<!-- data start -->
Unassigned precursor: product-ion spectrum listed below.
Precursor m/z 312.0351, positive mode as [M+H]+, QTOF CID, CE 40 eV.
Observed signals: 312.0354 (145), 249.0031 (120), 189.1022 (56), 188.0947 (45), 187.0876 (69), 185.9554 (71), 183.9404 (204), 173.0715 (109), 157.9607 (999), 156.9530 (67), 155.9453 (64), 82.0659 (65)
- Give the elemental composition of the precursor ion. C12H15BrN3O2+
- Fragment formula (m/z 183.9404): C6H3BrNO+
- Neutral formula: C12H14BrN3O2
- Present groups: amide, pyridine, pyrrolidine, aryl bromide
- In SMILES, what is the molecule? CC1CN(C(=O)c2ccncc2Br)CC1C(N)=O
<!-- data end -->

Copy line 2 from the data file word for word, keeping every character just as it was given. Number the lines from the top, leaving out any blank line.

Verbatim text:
Precursor m/z 312.0351, positive mode as [M+H]+, QTOF CID, CE 40 eV.